Over the last two days, a new report on the effects of child care in America has gotten a lot of press. It found that a year or more spent in day care increased the chances that a child would later have behavioral problems in school. The researchers, working under the federally financed Study of Early Child Care and Youth Development, controlled for children's sex, family income, and the quality of the day care center they attended.
Lest anyone think the researchers were biased, out to undermine women's ascent in the workforce, Benedict Carey's article on the report in The New York Times includes this quote toward the top, from Sharon Landesman Ramey, director of the Georgetown University Center on Health and Education:
I have accused the study authors of doing everything they could to make this negative finding go away, but they couldn't do it. They knew this would be disturbing news for parents, but at some point, if that's what you're finding, then you have to report it.
Carey does point out, however, that
other experts were quick to question the results. The researchers could not randomly assign children to one kind of care or another; parents chose the kind of care that suited them. That meant there was no control group, so determining cause and effect was not possible. And some said that measures of day care quality left out important things [such as employee turnover].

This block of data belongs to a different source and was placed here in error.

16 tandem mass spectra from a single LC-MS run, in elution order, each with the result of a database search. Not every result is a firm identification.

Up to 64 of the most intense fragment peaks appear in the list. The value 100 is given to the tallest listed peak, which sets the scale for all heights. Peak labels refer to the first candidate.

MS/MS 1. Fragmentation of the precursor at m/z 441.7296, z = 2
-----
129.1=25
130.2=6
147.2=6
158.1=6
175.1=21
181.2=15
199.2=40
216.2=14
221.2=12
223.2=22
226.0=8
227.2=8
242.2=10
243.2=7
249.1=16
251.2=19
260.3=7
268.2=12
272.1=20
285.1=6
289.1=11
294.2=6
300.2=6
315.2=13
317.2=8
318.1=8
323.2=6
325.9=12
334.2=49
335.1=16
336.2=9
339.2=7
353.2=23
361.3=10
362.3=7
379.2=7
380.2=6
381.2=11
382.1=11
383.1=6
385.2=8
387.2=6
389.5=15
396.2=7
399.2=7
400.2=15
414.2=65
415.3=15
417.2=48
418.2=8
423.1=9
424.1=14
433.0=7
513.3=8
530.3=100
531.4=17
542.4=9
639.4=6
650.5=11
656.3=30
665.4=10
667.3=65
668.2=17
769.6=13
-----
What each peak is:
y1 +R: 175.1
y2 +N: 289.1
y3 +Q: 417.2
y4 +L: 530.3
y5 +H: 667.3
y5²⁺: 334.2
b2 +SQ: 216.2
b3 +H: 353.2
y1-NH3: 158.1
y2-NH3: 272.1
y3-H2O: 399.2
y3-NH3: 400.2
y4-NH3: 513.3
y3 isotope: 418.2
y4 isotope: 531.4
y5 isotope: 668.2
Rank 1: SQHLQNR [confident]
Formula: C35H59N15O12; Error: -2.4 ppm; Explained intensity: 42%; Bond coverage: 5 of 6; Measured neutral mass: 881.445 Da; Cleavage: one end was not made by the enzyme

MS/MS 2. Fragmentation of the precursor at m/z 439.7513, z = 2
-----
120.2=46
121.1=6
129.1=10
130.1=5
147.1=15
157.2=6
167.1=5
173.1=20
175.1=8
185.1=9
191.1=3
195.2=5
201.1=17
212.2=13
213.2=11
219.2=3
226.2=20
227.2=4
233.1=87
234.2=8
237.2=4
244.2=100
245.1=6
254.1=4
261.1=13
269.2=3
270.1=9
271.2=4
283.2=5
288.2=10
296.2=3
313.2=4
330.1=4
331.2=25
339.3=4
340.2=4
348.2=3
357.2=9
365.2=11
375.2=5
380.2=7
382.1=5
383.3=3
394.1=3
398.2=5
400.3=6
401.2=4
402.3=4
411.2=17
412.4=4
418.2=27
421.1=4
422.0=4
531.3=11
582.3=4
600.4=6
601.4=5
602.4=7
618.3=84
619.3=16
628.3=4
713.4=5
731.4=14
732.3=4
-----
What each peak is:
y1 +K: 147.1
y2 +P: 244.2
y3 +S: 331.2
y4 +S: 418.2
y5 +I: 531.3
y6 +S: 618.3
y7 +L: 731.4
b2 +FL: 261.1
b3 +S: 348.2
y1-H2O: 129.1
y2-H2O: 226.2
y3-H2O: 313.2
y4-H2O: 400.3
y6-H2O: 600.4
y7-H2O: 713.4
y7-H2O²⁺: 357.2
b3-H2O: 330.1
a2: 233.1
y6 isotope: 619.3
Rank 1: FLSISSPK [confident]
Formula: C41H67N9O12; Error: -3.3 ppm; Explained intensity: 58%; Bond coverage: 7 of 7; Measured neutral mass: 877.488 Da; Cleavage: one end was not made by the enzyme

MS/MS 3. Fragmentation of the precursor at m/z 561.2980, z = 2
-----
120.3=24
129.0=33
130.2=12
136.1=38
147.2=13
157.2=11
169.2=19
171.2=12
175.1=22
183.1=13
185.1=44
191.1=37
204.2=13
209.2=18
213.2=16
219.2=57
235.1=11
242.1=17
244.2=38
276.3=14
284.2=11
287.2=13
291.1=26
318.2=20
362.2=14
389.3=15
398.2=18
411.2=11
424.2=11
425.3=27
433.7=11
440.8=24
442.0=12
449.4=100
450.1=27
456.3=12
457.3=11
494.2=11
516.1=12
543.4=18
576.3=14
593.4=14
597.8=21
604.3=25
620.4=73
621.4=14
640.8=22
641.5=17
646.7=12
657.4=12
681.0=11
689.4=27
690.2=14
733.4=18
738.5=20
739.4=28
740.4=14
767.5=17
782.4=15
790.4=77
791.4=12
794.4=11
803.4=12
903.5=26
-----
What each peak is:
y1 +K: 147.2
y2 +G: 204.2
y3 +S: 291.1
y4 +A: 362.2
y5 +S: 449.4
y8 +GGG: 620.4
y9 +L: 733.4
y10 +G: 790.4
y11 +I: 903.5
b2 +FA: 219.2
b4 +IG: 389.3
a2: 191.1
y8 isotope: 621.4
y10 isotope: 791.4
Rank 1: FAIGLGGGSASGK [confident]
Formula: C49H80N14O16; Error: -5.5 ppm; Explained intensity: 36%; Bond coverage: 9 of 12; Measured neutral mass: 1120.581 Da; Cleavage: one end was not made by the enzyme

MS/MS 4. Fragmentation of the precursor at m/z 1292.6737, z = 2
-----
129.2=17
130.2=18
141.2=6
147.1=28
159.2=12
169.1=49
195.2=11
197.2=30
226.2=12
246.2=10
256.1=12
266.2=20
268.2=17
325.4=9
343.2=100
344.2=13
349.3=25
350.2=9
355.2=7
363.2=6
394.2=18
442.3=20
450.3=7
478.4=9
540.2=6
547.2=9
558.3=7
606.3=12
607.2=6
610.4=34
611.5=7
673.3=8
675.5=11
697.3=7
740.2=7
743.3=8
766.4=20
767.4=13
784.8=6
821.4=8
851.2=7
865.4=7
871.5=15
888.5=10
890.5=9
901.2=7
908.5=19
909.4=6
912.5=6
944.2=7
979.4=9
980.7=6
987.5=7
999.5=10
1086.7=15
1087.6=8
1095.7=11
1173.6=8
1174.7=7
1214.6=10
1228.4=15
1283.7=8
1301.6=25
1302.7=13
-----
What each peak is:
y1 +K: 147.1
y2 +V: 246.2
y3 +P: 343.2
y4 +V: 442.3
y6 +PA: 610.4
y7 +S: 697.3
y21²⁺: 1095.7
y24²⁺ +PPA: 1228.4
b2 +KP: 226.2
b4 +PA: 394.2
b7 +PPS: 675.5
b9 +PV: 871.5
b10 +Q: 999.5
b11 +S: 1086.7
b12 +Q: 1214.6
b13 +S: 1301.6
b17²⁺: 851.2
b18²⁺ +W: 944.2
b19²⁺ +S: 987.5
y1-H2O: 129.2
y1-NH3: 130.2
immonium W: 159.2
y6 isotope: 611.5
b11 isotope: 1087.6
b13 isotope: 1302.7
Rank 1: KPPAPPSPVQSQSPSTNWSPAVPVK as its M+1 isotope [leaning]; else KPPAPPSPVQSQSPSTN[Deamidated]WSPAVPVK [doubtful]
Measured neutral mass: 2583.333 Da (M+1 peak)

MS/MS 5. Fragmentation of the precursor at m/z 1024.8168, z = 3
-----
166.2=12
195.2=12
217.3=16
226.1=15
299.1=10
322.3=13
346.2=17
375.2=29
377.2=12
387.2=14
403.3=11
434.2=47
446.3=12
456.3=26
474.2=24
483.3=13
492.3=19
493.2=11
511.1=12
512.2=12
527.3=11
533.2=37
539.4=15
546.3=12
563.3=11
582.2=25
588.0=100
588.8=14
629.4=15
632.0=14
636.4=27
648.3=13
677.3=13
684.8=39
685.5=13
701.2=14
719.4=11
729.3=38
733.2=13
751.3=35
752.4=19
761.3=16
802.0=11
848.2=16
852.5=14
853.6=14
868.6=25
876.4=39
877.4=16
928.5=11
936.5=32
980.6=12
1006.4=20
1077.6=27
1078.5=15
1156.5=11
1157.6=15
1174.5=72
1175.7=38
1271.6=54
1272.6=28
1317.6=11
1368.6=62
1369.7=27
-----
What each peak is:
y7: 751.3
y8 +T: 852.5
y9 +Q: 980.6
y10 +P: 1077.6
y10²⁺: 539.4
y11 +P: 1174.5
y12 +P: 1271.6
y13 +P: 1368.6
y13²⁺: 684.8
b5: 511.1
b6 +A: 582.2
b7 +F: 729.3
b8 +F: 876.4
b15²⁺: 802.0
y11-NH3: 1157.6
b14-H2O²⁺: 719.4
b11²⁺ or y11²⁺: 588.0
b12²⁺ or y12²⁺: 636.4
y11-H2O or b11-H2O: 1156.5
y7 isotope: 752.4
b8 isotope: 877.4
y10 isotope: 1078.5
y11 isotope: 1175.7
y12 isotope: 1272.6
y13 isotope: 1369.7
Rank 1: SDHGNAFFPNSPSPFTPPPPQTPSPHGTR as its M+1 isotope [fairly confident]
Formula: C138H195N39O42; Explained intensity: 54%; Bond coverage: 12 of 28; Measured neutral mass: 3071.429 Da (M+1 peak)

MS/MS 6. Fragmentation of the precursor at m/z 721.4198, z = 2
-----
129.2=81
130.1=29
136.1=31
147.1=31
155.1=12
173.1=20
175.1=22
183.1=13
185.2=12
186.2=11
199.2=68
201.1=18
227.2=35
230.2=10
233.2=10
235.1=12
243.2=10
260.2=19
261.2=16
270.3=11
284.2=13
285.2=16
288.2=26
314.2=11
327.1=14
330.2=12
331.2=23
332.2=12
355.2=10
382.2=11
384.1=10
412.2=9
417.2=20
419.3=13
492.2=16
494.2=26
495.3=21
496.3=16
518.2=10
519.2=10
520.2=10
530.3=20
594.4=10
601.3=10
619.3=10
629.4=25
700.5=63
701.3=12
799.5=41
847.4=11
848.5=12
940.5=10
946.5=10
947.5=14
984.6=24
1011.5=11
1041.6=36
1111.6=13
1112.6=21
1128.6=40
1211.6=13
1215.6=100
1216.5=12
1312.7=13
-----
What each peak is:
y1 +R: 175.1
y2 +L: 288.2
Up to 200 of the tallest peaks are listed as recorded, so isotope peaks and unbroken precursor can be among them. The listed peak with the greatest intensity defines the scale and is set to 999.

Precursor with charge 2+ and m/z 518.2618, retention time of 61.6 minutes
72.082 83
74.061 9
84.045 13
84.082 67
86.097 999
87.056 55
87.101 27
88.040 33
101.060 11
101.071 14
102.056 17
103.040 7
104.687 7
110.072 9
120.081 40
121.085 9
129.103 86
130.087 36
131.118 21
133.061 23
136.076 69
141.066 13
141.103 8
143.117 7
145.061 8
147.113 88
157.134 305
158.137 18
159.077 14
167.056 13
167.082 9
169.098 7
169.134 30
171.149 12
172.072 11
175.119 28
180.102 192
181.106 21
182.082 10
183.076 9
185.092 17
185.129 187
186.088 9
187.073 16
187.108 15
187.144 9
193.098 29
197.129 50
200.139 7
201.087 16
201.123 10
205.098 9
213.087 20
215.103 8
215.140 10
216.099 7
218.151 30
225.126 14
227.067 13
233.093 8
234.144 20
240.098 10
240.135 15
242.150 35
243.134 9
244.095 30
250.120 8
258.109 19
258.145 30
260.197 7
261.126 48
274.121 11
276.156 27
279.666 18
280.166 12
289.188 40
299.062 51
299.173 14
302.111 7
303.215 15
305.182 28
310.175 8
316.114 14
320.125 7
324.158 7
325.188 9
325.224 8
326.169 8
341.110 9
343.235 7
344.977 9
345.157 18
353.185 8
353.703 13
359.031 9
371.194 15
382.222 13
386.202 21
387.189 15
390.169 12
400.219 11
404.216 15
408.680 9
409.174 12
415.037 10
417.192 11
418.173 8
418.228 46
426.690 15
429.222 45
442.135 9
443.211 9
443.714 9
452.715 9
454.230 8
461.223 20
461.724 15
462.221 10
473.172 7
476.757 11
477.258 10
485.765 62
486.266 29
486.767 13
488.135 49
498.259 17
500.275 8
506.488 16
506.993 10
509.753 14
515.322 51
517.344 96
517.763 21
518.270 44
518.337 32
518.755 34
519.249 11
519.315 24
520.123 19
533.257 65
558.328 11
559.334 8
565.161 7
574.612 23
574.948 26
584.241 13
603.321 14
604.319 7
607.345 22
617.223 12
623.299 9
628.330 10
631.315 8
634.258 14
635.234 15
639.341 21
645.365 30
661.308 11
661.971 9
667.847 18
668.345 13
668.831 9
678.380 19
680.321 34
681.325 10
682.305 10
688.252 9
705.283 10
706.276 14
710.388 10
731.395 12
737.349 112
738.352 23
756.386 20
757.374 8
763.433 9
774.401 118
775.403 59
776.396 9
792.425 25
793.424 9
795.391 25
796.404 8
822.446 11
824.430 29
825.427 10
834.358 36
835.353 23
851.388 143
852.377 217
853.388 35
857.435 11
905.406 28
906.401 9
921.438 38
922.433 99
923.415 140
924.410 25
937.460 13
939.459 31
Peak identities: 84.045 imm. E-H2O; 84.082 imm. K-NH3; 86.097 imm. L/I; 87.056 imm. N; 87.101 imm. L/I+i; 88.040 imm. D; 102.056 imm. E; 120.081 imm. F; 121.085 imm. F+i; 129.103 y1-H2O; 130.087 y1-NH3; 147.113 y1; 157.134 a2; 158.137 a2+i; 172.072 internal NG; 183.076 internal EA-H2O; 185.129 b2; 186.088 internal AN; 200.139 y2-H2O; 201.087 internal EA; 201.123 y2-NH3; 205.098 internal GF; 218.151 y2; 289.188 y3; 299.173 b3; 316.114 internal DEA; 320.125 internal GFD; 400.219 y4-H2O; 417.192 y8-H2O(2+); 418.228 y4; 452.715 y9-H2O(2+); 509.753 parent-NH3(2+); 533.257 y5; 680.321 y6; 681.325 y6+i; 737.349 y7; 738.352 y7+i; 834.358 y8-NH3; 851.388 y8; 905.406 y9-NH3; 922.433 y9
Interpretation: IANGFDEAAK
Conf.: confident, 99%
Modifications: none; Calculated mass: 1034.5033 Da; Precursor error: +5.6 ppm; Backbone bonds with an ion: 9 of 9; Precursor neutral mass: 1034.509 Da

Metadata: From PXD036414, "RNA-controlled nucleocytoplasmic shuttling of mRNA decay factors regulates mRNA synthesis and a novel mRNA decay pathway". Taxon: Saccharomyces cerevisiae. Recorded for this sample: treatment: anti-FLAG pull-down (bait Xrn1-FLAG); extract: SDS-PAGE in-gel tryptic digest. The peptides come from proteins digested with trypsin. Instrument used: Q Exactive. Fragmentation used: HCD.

In the articles I read, the reporters and the experts framed the finding as disconcerting to parents, and I'm sure it must be troubling to many parents, given that roughly 2.3 million American kids under age five are in day care.
But this seems like a narrow and misguided way to consider this finding. It should trouble all of us. It's not as if parents had blithely assumed that child care would be better for their kids than looking after them themselves during the workday. Most kids are in child care because their parents don't have much of a choice: They both need to work to make ends meet, or they're single parents generating their household's only source of income.
The high number of kids in child care seems to be the symptom of larger, structural problems in American society that have impacted the socio-economic stability of many families. This report seems to suggest yet another reason why we need to come up with stronger long-term solutions to social and cultural shifts that have been taking place over two generations. Parents may bear the immediate brunt–and, implicitly, the blame–for this problem, but it really rests on all of our shoulders.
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About The Author
Jason Marsh is the editor in chief of Greater Good.